Spontaneous hepatic rupture is an uncommon complication of HELLP syndrome. The pathogenesis for the rupture is unclear. It occurs usually in the setting of severe pre-eclampsia and HELLP syndrome, which is characterized by severe vasospasm and fibrin deposition . Physical trauma, such as placement of tight abdominal binders or deep abdominal palpation have been suggested as precipitating factors for the development of the liver hematoma. . Rademaker described a sequence of events including infarction, neovascularization, hematoma and a minor trauma precipitating the rupture . Irrespective of the mechanism, it has been observed that the liver shows areas of necrosis with multiple lacerations. Most hematomas appears to involve the right lobe, mostly in the anterior and superior areas. Microscopically, periportal necrosis and fibrin deposition in capillaries indicate that disseminated intravascular coagulation (DIC) could play an important role in the pathogenesis . In our patient, there was no report of any abdominal trauma.
The clinical presentation is usually non specific. Epigastric or right upper quadrant abdominal pain, nausea, vomiting and headaches are the most common symptoms [2, 4, 5, 6, 7]. Several risk factors have been identified based on demographics and include multiparity and maternal age in the late twenties. The condition usually presents in the third trimester in the setting of HELLP or severe pre-eclampsia. The actual event of hepatic rupture is heralded by hemorrhagic or hypovolemic shock. In the absence of shock, the diagnosis is usually missed . The differential diagnosis for a patient presenting with abdominal pain and abnormal liver enzymes is wide, including HELLP, disseminated intravascular coagulation (DIC), hemolytic-uremic syndrome (HUS), severe sepsis, acute fatty liver of pregnancy, lupus and any other acute abdominal pathology such as appendicitis or cholecystitis. The diagnosis is reached through specific laboratory tests and imaging studies. Blood tests usually reveal features of HELLP syndrome, including anemia, hemolysis, elevated liver enzymes and low platelet counts . In addition, elevated lactate dehydrogenase (LDH) levels may be noticed prior to hepatic rupture . Diagnostic Imaging studies include abdominal ultrasound,CT with contrast, magnetic resonance imaging (MRI) and digital subtraction angiography. On ultrasound, acute subcapsular hematoma appears as a crescent shaped collection of echogenic fluid just below the liver capsule, and over time may appear cystic and hypoechoic. This testing modality is especially useful when the patient is unstable for transfer for CT study.CT imaging is considered more sensitive than ultrasound,with the fluidcollection initially appearing hyperdense, changing progressively to a hypodense collection over time .Magnetic resonance imaging may be more useful in the setting of chronic hematomas. There is also decreased risk of radiation to the fetus with MRI . Our patient underwent a post-operatively bedside ultrasound which did not reveal the subcapsular hematoma. However a subsequent ultrasound revealed the hematoma and intraperitoneal blood.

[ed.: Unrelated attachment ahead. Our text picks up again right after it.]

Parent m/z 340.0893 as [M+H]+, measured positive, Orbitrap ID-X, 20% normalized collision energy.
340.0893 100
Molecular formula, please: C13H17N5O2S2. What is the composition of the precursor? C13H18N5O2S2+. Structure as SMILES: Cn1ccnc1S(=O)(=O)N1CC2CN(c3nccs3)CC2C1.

The management of patients with hepatic rupture is challenging and may be surgical or non surgical depending on whether the patient is actively bleeding. Successful non-surgical management with close hemodynamic monitoring and transfusion support has been describedin patients without active bleeding and in high surgical risk patients [11, 12].
Despite surgery, hemorrhagic shock remains the cause of death in over one third of the patients.Definitivereported surgical procedures include ligation, lobectomy or hepatectomy or liver transplantation in selected cases . Surgery needs to be accompanied by intensive care with blood product support. Angio-embolization has been described as an adjunct to surgery, or in cases where patients have failed surgery or are poor surgical candidates .In our patient, surgery or embolization was not considered due to lack of active bleeding inCT angiogram. Later, when she developedintra-abdominal hypertensionand acute renal failure, she was deemed apoor surgical candidate with very high intra-operative mortality risk.
Liver transplantation also plays an important role in management. The indications for transplant include liver necrosis, uncontrolled bleeding and liver failure . The use of liver transplant has increased over past decade with improved survival . Auxiliary transplant and hepatectomy with orthoptic transplant have both been described in HELLP and liver rupture with good results . Shames et.al describe an algorithm for liver rupture culminating in hepatectomy, temporary portocaval shuntwith eventual liver transplantation in case of continued bleeding. In addition, they recommend those patient to be managedin a specialized liver transplant center . The risk of pre-eclampsia in subsequent pregnancies is around 20%, while the rates of recurrent HELLP ranges from 2 to 19%. There are no preventive measures for recurrent HELLP. Mothers should be made aware of the risks prior to pregnancy and the pregnancy should be closely monitored .
Our case highlights the fatal nature of hepatic rupture and its relatively "benign" presentation. Due to its rarity, it is not encountered by most intensivist or obstetric professionals. A high index of suspicion is necessary to diagnose hepatic rupture in its early stages. Diagnosis and management is a multidisciplinary effort involving the intensivist, obstetrician, surgeon and radiologist. Early surgical intervention with aggressive blood product support appears to be the current standard, though the best course of management is yet to be defined.